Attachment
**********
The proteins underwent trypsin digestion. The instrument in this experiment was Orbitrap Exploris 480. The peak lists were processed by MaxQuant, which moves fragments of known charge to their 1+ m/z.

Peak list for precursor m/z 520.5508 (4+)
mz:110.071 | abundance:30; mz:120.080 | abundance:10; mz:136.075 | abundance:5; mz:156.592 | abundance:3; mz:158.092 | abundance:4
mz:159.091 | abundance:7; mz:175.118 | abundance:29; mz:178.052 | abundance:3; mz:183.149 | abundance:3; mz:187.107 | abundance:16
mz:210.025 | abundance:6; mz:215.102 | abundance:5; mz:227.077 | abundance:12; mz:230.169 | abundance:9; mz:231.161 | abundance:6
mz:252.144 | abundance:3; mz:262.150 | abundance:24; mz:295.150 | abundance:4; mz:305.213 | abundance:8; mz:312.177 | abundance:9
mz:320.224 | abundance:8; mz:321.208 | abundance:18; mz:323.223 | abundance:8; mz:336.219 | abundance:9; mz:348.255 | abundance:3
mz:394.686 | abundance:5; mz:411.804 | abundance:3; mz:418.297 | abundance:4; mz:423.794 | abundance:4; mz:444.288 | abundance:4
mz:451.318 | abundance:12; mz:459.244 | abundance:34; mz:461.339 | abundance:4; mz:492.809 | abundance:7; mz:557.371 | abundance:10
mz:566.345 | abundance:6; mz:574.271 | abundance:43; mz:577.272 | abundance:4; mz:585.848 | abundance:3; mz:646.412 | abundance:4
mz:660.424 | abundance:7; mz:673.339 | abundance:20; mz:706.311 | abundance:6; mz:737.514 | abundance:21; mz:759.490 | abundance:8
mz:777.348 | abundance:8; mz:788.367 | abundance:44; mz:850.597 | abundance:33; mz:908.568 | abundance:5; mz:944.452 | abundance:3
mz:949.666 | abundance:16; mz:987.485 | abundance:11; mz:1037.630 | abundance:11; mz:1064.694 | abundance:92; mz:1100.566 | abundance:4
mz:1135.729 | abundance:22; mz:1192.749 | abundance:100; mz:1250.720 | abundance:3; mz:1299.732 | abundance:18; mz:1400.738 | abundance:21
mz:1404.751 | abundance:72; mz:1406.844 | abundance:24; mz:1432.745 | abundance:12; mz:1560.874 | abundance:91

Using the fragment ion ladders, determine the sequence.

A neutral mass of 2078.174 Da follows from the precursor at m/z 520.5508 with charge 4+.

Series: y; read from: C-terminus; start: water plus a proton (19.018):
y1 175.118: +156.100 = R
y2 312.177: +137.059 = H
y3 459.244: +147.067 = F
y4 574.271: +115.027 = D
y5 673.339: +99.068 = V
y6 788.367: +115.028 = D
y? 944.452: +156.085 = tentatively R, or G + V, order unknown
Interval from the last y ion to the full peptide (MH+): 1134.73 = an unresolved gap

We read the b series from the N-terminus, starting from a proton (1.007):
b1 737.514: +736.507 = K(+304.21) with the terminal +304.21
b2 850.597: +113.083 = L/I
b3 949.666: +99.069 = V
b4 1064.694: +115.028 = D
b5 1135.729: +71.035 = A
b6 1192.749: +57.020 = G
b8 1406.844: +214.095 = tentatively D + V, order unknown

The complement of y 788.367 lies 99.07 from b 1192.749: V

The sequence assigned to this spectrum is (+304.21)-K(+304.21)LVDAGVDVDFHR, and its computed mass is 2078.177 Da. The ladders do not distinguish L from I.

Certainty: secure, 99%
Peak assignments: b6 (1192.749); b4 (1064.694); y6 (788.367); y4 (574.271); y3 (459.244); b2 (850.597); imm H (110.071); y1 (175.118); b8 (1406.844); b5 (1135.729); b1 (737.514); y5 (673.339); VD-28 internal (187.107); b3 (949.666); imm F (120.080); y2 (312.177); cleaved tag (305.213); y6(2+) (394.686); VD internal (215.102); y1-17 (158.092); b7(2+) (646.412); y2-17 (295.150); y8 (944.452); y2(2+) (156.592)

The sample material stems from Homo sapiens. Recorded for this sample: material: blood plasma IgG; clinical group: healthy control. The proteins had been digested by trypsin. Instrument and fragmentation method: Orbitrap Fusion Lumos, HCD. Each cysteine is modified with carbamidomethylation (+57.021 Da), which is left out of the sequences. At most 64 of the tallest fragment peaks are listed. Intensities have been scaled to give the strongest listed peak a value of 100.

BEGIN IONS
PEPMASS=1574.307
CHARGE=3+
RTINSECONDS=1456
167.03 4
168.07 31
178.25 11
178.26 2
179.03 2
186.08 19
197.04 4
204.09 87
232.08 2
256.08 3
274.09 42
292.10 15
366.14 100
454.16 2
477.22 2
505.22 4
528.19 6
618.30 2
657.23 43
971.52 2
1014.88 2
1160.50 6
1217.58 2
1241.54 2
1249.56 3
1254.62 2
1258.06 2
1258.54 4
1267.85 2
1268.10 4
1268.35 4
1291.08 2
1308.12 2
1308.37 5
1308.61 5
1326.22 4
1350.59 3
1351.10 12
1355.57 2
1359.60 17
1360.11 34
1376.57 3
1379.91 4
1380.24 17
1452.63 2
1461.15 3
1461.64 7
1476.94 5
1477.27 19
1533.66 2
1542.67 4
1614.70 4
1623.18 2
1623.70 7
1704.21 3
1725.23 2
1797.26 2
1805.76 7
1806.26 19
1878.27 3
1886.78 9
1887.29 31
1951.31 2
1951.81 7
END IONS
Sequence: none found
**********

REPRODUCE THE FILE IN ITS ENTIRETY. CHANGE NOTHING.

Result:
The proteins underwent trypsin digestion. The instrument in this experiment was Orbitrap Exploris 480. The peak lists were processed by MaxQuant, which moves fragments of known charge to their 1+ m/z.

Peak list for precursor m/z 520.5508 (4+)
mz:110.071 | abundance:30; mz:120.080 | abundance:10; mz:136.075 | abundance:5; mz:156.592 | abundance:3; mz:158.092 | abundance:4
mz:159.091 | abundance:7; mz:175.118 | abundance:29; mz:178.052 | abundance:3; mz:183.149 | abundance:3; mz:187.107 | abundance:16
mz:210.025 | abundance:6; mz:215.102 | abundance:5; mz:227.077 | abundance:12; mz:230.169 | abundance:9; mz:231.161 | abundance:6
mz:252.144 | abundance:3; mz:262.150 | abundance:24; mz:295.150 | abundance:4; mz:305.213 | abundance:8; mz:312.177 | abundance:9
mz:320.224 | abundance:8; mz:321.208 | abundance:18; mz:323.223 | abundance:8; mz:336.219 | abundance:9; mz:348.255 | abundance:3
mz:394.686 | abundance:5; mz:411.804 | abundance:3; mz:418.297 | abundance:4; mz:423.794 | abundance:4; mz:444.288 | abundance:4
mz:451.318 | abundance:12; mz:459.244 | abundance:34; mz:461.339 | abundance:4; mz:492.809 | abundance:7; mz:557.371 | abundance:10
mz:566.345 | abundance:6; mz:574.271 | abundance:43; mz:577.272 | abundance:4; mz:585.848 | abundance:3; mz:646.412 | abundance:4
mz:660.424 | abundance:7; mz:673.339 | abundance:20; mz:706.311 | abundance:6; mz:737.514 | abundance:21; mz:759.490 | abundance:8
mz:777.348 | abundance:8; mz:788.367 | abundance:44; mz:850.597 | abundance:33; mz:908.568 | abundance:5; mz:944.452 | abundance:3
mz:949.666 | abundance:16; mz:987.485 | abundance:11; mz:1037.630 | abundance:11; mz:1064.694 | abundance:92; mz:1100.566 | abundance:4
mz:1135.729 | abundance:22; mz:1192.749 | abundance:100; mz:1250.720 | abundance:3; mz:1299.732 | abundance:18; mz:1400.738 | abundance:21
mz:1404.751 | abundance:72; mz:1406.844 | abundance:24; mz:1432.745 | abundance:12; mz:1560.874 | abundance:91

Using the fragment ion ladders, determine the sequence.

A neutral mass of 2078.174 Da follows from the precursor at m/z 520.5508 with charge 4+.

Series: y; read from: C-terminus; start: water plus a proton (19.018):
y1 175.118: +156.100 = R
y2 312.177: +137.059 = H
y3 459.244: +147.067 = F
y4 574.271: +115.027 = D
y5 673.339: +99.068 = V
y6 788.367: +115.028 = D
y? 944.452: +156.085 = tentatively R, or G + V, order unknown
Interval from the last y ion to the full peptide (MH+): 1134.73 = an unresolved gap

We read the b series from the N-terminus, starting from a proton (1.007):
b1 737.514: +736.507 = K(+304.21) with the terminal +304.21
b2 850.597: +113.083 = L/I
b3 949.666: +99.069 = V
b4 1064.694: +115.028 = D
b5 1135.729: +71.035 = A
b6 1192.749: +57.020 = G
b8 1406.844: +214.095 = tentatively D + V, order unknown

The complement of y 788.367 lies 99.07 from b 1192.749: V

The sequence assigned to this spectrum is (+304.21)-K(+304.21)LVDAGVDVDFHR, and its computed mass is 2078.177 Da. The ladders do not distinguish L from I.

Certainty: secure, 99%
Peak assignments: b6 (1192.749); b4 (1064.694); y6 (788.367); y4 (574.271); y3 (459.244); b2 (850.597); imm H (110.071); y1 (175.118); b8 (1406.844); b5 (1135.729); b1 (737.514); y5 (673.339); VD-28 internal (187.107); b3 (949.666); imm F (120.080); y2 (312.177); cleaved tag (305.213); y6(2+) (394.686); VD internal (215.102); y1-17 (158.092); b7(2+) (646.412); y2-17 (295.150); y8 (944.452); y2(2+) (156.592)

The sample material stems from Homo sapiens. Recorded for this sample: material: blood plasma IgG; clinical group: healthy control. The proteins had been digested by trypsin. Instrument and fragmentation method: Orbitrap Fusion Lumos, HCD. Each cysteine is modified with carbamidomethylation (+57.021 Da), which is left out of the sequences. At most 64 of the tallest fragment peaks are listed. Intensities have been scaled to give the strongest listed peak a value of 100.

BEGIN IONS
PEPMASS=1574.307
CHARGE=3+
RTINSECONDS=1456
167.03 4
168.07 31
178.25 11
178.26 2
179.03 2
186.08 19
197.04 4
204.09 87
232.08 2
256.08 3
274.09 42
292.10 15
366.14 100
454.16 2
477.22 2
505.22 4
528.19 6
618.30 2
657.23 43
971.52 2
1014.88 2
1160.50 6
1217.58 2
1241.54 2
1249.56 3
1254.62 2
1258.06 2
1258.54 4
1267.85 2
1268.10 4
1268.35 4
1291.08 2
1308.12 2
1308.37 5
1308.61 5
1326.22 4
1350.59 3
1351.10 12
1355.57 2
1359.60 17
1360.11 34
1376.57 3
1379.91 4
1380.24 17
1452.63 2
1461.15 3
1461.64 7
1476.94 5
1477.27 19
1533.66 2
1542.67 4
1614.70 4
1623.18 2
1623.70 7
1704.21 3
1725.23 2
1797.26 2
1805.76 7
1806.26 19
1878.27 3
1886.78 9
1887.29 31
1951.31 2
1951.81 7
END IONS
Sequence: none found